Project Lead(s): Jan Andrysek
LegWorks will mass produce its innovative, affordable prosthetic knee, the All-Terrain Knee (AT-Knee), the functionality and durability of which makes it ideal for amputees living in the developing world.
With $1 million expected from private investors and foundations matched by federal funds, the project will receive an anticipated $2 million to scale-up the success of the company.
LegWorks began with a $100,000 proof-of-concept grant three years ago from Grand Challenges Canada, now the intermediary for the scale-up investments.
The LegWorks “All-Terrain Knee” (AT-Knee, vimeo.com/113771245), is a safe, high-functioning, durable, affordable prosthetic knee joint developed at Toronto’s Holland Bloorview Kids Rehabilitation Hospital. It enables lower-limb amputees to walk more efficiently, safely and comfortably. Its patented design provides incredible stability, is easy to fit and maintain, and can even be used in harsh environments, including water.
In trials, early users in 10 countries reported a 95% preference for the relatively low-cost AT-Knee to more expensive existing technologies.
Developed with a $100,000 Grand Challenges Canada seed grant awarded in 2012 to the Bloorview Research Institute, the AT-Knee easily outperformed existing technologies under rigorous conditions in El Salvador, Chile and Myanmar.
In the first five years, LegWorks expects 37,000 units to be sold via distributors, NGOs, prosthetic clinics and government rehab facilities, in both high-income countries and the developing world.
Introduction of the innovative device will be scaled up and taken to market this summer. The $2 million investment deal includes a loan via Grand Challenges Canada of up to $1 million (of which $405,000 has been dispersed), matched by MaRS Innovation, Holland Bloorview Kids Rehabilitation Hospital, Ontario Centres of Excellence and a group of private angel investors.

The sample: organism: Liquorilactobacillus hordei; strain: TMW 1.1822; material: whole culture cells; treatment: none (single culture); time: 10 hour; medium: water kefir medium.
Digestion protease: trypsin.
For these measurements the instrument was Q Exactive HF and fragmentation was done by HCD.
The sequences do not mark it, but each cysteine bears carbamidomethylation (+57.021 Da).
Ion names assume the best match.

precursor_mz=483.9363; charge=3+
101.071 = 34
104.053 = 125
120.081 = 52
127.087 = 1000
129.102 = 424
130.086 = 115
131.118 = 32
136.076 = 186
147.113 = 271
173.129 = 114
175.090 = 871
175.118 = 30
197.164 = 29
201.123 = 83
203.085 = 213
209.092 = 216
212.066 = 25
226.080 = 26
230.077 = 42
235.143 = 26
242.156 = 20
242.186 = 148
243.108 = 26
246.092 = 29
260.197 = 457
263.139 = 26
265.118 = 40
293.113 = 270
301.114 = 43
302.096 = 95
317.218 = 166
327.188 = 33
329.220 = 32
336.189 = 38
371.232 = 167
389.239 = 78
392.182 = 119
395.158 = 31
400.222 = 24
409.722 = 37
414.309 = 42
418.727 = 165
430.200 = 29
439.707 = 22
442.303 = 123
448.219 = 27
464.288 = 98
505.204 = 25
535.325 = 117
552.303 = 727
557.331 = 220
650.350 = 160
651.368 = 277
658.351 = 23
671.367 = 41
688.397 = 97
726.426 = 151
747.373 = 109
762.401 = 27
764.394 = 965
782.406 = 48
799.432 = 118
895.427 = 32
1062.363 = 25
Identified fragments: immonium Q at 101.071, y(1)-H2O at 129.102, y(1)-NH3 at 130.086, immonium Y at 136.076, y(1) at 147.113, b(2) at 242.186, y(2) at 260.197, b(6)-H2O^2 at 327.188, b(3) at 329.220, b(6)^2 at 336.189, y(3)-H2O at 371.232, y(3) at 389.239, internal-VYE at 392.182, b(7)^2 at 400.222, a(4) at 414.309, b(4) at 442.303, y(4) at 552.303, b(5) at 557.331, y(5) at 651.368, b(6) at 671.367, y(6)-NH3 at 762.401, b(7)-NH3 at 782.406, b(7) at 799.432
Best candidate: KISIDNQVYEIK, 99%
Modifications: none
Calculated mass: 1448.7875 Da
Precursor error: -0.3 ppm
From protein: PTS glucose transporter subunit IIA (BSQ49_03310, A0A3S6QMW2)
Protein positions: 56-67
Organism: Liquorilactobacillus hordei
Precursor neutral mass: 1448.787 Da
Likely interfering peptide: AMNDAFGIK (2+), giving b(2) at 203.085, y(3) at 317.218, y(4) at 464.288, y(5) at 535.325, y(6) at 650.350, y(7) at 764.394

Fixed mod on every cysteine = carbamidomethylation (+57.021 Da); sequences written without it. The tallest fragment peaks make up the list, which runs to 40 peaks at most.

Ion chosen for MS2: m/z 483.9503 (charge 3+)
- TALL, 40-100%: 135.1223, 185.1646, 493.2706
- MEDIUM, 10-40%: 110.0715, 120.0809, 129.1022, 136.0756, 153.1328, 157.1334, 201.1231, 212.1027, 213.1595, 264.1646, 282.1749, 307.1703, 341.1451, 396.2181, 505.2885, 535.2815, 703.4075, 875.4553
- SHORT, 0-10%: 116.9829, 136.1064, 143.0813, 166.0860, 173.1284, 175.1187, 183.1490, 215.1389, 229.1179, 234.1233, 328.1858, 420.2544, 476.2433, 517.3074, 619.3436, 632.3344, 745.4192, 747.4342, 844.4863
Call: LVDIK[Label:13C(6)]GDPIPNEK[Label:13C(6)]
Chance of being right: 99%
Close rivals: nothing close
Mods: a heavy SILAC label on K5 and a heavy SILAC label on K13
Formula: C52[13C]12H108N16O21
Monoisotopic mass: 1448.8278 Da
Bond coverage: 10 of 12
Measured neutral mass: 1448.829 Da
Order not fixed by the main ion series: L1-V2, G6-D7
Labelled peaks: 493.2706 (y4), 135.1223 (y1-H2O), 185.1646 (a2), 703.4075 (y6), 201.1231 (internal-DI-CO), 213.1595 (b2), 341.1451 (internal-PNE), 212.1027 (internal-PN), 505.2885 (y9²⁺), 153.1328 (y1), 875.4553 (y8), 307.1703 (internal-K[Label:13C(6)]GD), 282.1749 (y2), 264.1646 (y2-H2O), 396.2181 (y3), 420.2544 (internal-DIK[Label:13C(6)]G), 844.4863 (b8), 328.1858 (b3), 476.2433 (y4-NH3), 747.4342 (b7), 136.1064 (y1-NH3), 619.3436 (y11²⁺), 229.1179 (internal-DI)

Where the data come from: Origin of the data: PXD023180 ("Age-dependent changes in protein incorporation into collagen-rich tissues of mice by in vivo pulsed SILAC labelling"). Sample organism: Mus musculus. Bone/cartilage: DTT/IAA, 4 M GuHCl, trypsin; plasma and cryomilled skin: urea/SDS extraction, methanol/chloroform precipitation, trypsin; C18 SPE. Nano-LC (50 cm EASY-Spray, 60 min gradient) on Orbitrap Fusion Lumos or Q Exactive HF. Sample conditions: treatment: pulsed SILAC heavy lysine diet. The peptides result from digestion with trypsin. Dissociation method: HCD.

The federal government’s contribution to the project comes from a special $10 million strategic partnership fund provided by the Department of Foreign Affairs, Trade and Development Canada (DFATD) to accelerate the scale-up of highly promising Grand Challenges Canada innovations that improve health in developing countries. Selected innovators also access technical, business support and other resources to accelerate their growth.
The potential global market for lower limb prosthetic devices is estimated at 10+ million people, a number growing in step with an aging population, chronic health problems, landmines, war, violence, traffic injuries and other causes often related to poverty.
The World Health Organization estimates that only 5 to 15% of all lower-limb amputees in the developing world have access to appropriate prosthetic services and technologies — a large unmet need.
Stripping the ability to walk, lower-limb amputation restricts independence, employment potential and productive participation in the community.
(photo credit: Patrick Brown / PANOS)